Monday, 6 December 2010

Forget England: it's reform of FIFA that matters

Who's really celebrating?
There is an unpleasant smell of opportunism and sour grapes (some would say rank hypocrisy) about 'Team England' suddenly getting the FIFA reform bug after their humiliation - not mere defeat - in the process to secure the venues for the World Cup in 2018 (plausibly, Russia) and 2022 (wholly implausibly, Qatar).  England 2018 boss Andy Anson calls for Fifa reform, declared the Beeb boldly. FA chief executive Alex Horne wants Fifa reform, announced the Guardian (with a bit of modesty and perspective, unlike the trumpeting tabloids).

Hang on, though. Aren't these the very same people who, with their political and business friends in tow, were - until the announcement of their undoing by a clearly delighted Sepp Blatter - busily attacking BBC 'Panorama' and the Sunday Times for exposing FIFA's (how shall we put this gently?) "alleged lack of probity"? The same people sucking up shamelessly and fruitlessly to the likes of Jack Warner? Yes, indeed. One minute anti-corruption reporting was 'unpatriotic', the next we're all on the side of the angels. Well, when it comes to voting reform to enable 'us' to have a chance of winning, anyway. As usual, David Conn is dead right. Ethical blindness has been the problem for some time.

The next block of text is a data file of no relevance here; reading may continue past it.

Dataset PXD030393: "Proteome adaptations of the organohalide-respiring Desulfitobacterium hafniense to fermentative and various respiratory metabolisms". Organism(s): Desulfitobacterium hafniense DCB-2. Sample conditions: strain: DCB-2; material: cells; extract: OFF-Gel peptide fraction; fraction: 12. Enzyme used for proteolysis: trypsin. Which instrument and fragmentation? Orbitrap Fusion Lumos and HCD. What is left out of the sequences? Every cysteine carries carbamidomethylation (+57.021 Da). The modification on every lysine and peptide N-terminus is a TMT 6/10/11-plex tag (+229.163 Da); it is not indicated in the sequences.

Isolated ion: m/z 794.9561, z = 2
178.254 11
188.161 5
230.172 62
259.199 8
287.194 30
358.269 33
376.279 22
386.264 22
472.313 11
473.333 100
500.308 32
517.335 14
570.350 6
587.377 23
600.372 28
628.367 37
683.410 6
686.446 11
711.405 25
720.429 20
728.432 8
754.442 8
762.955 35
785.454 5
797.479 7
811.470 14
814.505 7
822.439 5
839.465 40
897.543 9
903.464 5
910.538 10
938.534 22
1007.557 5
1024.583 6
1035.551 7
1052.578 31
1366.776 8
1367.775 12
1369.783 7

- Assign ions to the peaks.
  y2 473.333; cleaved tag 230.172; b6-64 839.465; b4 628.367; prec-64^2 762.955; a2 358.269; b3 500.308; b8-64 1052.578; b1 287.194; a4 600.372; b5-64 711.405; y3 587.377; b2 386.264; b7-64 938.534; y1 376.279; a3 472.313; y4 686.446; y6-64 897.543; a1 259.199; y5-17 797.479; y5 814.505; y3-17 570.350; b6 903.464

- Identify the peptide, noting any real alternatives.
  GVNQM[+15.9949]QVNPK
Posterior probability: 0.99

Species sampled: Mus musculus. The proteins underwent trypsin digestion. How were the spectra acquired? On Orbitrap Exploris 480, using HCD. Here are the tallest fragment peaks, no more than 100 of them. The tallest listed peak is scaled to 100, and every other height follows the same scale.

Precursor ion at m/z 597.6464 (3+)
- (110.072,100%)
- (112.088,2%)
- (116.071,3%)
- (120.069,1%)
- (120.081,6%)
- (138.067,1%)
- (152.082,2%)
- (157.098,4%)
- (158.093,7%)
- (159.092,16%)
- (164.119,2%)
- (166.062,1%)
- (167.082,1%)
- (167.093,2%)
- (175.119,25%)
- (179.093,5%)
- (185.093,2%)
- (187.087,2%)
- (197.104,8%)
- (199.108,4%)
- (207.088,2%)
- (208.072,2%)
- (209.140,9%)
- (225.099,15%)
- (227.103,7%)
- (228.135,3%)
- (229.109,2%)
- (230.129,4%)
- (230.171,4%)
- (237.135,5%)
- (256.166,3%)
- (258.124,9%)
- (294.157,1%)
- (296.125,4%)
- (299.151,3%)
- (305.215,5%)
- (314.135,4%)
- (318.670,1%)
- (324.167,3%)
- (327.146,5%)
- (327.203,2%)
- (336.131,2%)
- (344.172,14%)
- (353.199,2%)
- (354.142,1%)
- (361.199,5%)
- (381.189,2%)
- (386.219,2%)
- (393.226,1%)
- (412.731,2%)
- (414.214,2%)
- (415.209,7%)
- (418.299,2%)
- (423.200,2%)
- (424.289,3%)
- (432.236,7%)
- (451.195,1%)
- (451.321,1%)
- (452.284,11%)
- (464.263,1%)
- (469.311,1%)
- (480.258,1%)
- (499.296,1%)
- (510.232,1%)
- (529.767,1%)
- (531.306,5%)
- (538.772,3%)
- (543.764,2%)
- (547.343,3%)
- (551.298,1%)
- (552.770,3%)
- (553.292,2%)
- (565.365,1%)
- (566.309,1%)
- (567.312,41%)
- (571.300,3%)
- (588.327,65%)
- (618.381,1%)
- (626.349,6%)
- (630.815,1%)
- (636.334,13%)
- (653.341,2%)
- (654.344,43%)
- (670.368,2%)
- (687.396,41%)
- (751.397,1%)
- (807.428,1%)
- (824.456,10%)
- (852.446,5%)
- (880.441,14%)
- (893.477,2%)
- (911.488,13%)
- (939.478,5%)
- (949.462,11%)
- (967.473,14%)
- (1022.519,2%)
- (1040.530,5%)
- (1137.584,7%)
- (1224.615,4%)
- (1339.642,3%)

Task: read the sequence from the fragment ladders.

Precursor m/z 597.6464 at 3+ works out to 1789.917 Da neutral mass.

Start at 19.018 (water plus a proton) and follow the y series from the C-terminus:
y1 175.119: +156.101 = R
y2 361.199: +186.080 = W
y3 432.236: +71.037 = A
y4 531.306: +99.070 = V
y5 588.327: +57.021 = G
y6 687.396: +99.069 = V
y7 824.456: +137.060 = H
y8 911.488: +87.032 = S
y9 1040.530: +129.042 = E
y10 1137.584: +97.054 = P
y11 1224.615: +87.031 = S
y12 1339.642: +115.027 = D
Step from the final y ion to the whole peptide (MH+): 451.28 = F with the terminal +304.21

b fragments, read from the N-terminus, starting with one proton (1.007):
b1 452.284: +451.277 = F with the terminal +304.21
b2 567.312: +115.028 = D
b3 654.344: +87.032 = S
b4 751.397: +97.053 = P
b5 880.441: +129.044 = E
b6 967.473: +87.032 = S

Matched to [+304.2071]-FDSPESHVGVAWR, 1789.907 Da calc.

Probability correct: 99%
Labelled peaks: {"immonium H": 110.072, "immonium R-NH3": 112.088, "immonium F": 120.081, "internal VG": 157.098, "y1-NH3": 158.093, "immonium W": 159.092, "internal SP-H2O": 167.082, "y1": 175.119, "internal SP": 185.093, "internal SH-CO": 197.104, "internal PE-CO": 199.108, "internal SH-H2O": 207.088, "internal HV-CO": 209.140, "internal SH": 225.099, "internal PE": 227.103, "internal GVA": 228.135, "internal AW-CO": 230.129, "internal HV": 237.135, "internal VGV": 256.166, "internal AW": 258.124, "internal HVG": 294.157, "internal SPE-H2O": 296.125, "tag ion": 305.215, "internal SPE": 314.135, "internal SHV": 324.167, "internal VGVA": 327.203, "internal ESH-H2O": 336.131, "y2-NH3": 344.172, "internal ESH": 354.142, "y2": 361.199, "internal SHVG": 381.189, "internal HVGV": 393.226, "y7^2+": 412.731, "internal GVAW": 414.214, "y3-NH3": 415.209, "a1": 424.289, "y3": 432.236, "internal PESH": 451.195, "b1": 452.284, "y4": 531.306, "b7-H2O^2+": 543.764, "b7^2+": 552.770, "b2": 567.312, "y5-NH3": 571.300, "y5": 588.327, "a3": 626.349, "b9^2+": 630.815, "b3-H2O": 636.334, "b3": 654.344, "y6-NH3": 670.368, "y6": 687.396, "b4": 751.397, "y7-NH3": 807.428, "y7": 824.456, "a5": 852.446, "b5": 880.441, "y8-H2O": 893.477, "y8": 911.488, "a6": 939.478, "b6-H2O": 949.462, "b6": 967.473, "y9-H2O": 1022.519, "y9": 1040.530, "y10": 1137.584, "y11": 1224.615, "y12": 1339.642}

The shambles of the FA and the dangerously dire state of international body, not to mention the money-grabbing values of Premier League, form a sad indictment of those who have come to run the modern game of football from the very top. Root and branch change is needed. In the case of FIFA the issue is not corruption allegations against individuals alone (important though those are), but the whole rotten, unaccountable edifice - including its capacity to bully recipients of its Big Prize into re-writing national laws, abrogating human rights and creating mini tax havens for the duration of a World Cup. This kind of thing is beyond reprehensible. The problem is that, with the exception of some very determined journalists, there is no natural or organisable grassroots constituency for change, of the kind that challenged the oligarchs at Liverpool, for instance.

But investigation and then radical restructuring of FIFA still matters. That big issue should not be allowed to go away, or to become the self-justificatory tool of a failed bid.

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